Unions fear that nurse recruitment will be hit by the government's withdrawal of bursaries for overseas students on nursing diploma courses.

New guidance issued by the Department of Health brings in a three-year UK residence qualification for NHS bursary support.

Unison warned that withdrawing the£5,500 bursary from Irish students, in particular, would have 'a devastating impact' on future recruitment.

The union's head of nursing Karen Jennings said: 'We have always had a reciprocal arrangement between Ireland and England. We recruit a lot of nurses from southern Ireland.'

Unison had long called for student nurses to receive salaries rather than bursaries, in order to relieve the hardship that contributed to drop-out rates, Ms Jennings said. But the new guidance made the situation worse.

The row broke as statistics from the UK Central Council for Nursing Midwifery and Health Visiting showed the Philippines becoming the major source of overseas nurses and midwives for the first time, with 3,396 joining the UK register in 2000-01.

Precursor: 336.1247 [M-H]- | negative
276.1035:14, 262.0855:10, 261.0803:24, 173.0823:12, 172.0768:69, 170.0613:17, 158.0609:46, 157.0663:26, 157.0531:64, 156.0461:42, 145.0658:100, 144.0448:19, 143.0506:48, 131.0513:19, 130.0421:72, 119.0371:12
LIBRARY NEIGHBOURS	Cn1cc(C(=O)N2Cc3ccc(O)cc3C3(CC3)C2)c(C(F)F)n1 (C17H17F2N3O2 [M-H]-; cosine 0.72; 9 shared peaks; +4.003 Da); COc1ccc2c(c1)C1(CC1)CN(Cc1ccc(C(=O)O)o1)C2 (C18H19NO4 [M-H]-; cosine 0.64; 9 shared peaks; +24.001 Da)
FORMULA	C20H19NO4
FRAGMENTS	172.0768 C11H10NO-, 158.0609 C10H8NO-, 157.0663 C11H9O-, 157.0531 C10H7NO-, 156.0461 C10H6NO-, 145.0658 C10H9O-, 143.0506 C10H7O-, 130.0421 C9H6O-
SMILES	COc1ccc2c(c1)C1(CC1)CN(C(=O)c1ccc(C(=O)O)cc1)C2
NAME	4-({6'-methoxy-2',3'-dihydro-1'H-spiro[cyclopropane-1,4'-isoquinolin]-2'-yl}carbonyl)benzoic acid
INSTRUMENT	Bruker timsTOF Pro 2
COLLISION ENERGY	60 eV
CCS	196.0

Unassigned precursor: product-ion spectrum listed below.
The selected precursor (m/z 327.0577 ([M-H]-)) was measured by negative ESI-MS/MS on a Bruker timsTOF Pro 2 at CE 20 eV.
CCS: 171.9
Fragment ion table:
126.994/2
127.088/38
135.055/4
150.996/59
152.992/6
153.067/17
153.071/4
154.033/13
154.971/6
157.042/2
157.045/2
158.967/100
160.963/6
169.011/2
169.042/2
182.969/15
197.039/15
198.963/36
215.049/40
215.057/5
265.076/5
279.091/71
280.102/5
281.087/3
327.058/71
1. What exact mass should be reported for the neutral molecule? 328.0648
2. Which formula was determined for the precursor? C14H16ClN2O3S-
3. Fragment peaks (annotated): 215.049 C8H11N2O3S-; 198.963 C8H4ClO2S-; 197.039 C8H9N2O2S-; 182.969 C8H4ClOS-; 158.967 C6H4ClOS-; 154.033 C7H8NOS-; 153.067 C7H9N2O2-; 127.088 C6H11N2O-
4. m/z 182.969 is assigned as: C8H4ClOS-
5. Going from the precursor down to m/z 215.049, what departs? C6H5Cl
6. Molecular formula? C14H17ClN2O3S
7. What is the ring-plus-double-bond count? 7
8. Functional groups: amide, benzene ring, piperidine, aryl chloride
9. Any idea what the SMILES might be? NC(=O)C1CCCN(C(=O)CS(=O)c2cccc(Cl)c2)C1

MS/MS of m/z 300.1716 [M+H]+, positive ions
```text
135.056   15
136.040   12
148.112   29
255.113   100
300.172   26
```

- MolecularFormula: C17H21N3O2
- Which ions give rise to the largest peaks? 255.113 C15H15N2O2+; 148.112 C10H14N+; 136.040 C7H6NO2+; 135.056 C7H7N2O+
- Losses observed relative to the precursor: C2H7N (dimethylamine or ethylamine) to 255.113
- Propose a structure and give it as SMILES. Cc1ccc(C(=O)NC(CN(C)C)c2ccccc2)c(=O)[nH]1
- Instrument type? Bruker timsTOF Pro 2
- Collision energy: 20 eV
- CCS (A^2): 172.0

The figures also revealed that the number of nurses and midwives joining the register who had trained outside the European Union had increased 41 per cent in the past year, with 8,403 in 2000-01 compared with 5,945 in 1999-2000 and 3,621 in 1998-99.

Zimbabwe saw the number of its nurses coming to the UK increase by 73 per cent to 382, with Nigerian nurses up 67 per cent to 347 and Indian nurses up 201 per cent to 289.

Ms Jennings said: 'We recruit nurses from developing countries.'

But rather than drain developing countries of trained nurses, it was 'far better' to recruit students and train them.

'We ought to identify and ringfence money to allow us to recruit and train students from overseas. We should train nurses who will work here for some time and then return home, and we will be helping their countries.'

Royal College of Nursing association of nursing students chair Andrew McGovern said the RCN also had 'reservations' about the change. 'It is very inflexible at a time when the government's calling for more flexibility. The government is erecting a barrier to recruiting more overseas students.

'There are a significant number of Irish and overseas students recruited, particularly in London and the South East. It is over 50 per cent at some universities.

'It seems ironic that We are restricting overseas students from coming to the UK yet encouraging them to come when they're qualified.'

A DoH spokesman said:

'There is nothing to suggest these changes will mean there are fewer nurses being trained.'